Demo Prep: A Pattern Language for the Preparation of Software Demonstrations

By: T. Coram
Published in: PLoPD2
Pages: 407-416
Category: Customer Interaction

Summary: Preparation for customer demonstrations.


Pattern: Element Identification

Pages: 408-409

You're preparing a customer demonstration. Identifying exactly what should be demonstrated is a critical part of instilling customer confidence. Identify the key areas that concern the customer. Present demonstrations to alleviate the customer's concern that what is being developed is correct and will work the way the customer expects.

Pattern: Catalytic Scenarios

Pages: 409-410

You're ready to start a project. Requirements have been agreed upon. The customer has specified what he thinks he wants, but use demonstrable scenarios to be sure you and the customer agree on what is being built. Keep the demonstration uncomplicated and succinct.

Pattern: Mutable Code

Pages: 411

You've used Catalytic Scenarios and evaluating the effort to develop them. The level of coding for developing a demonstration is unclear, especially if the code will be usable in the development effort. GUI builders and scripting languages will help with the demonstration. Write only the code necessary for a successful demonstration.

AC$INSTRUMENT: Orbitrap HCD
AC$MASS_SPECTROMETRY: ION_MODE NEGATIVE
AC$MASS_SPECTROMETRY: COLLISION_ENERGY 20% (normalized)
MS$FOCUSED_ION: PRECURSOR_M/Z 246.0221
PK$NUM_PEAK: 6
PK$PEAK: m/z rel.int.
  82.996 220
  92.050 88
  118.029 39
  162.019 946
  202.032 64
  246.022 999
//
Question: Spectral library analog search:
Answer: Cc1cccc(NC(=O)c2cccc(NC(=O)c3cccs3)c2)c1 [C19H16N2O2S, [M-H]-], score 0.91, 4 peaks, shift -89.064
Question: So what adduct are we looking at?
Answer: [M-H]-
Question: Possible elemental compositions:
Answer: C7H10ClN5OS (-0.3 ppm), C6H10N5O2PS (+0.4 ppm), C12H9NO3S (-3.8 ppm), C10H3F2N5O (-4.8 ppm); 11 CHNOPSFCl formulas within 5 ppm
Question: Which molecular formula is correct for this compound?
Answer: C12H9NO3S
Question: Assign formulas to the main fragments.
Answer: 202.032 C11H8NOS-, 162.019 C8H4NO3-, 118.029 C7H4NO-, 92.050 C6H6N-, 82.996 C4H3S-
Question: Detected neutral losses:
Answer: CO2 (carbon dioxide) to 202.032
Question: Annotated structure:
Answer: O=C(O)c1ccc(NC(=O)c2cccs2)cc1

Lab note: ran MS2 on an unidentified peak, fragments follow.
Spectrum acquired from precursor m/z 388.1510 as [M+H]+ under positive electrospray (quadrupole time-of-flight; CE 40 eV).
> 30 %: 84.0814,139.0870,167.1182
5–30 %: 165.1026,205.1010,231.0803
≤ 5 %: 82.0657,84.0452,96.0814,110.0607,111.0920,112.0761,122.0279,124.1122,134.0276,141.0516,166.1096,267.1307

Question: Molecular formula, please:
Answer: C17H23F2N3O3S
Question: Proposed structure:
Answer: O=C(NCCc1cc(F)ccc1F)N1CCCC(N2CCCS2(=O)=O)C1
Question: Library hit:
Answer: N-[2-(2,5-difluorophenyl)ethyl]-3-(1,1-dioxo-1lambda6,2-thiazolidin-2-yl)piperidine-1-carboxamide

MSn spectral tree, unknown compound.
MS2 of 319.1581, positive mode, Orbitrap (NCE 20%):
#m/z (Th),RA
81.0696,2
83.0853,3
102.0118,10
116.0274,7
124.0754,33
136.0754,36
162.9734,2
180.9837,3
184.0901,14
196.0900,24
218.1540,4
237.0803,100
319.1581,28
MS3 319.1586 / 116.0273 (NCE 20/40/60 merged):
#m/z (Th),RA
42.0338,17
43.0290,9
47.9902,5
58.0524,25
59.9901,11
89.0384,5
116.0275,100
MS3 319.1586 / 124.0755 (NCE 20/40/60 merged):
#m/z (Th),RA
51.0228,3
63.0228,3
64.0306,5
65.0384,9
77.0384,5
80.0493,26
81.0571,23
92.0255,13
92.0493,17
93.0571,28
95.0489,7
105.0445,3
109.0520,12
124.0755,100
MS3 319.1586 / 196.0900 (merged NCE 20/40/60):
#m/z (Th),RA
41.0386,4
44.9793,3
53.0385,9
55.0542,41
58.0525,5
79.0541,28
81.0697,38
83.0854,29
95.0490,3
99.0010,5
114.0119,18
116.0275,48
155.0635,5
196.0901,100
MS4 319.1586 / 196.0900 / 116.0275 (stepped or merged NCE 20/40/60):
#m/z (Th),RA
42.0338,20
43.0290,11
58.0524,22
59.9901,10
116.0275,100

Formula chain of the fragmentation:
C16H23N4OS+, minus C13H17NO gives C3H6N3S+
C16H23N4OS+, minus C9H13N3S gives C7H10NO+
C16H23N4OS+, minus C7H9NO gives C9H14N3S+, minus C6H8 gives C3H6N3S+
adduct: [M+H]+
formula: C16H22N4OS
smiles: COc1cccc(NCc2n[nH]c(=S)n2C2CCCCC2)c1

Pattern: Prototyping Languages

Pages: 411-412

You're using Catalytic Scenarios. If you can't implement the end product in a language that supports rapid prototyping, then consider using a prototyping/scripting language (e.g., Tcl, Perl, XLisp) that works with your implementation language. Often such prototyping languages can be embedded in the implementation language and even become an extension language for the product.

Pattern: Lightweight User Interfaces

Pages: 412-413

Your customer demonstration must show some level of interactivity. Spend minimal effort on the user interface. If possible, use tools to facilitate easy modification of the interface without writing a lot of code. The customer should realize that the prototype interface is part of a demonstration, not part of the end product. Intentionally leave parts of the display incomplete; don't spend time making it just right.

Pattern: Judicious Fireworks

Pages: 413-414

You want the customer demonstration to excite the customer but not give unrealistic expectations. Dazzle the customer with just enough spectacular functionality to leave them wanting more. Use Lightweight User Interfaces. Pick a part of the interface to put on the best show and concentrate on it. Don't demonstrate extras that will not appear in the end product.

Pattern: Archive Scenarios

Pages: 415

You've prepared a successful customer demonstration and are returning to product development. Never believe that you've given all the demonstrations. Archive the demonstration. Code, scripts, results, and bugs should be saved. New scenarios will be developed or enhanced, but old demonstrations should be easy to repeat.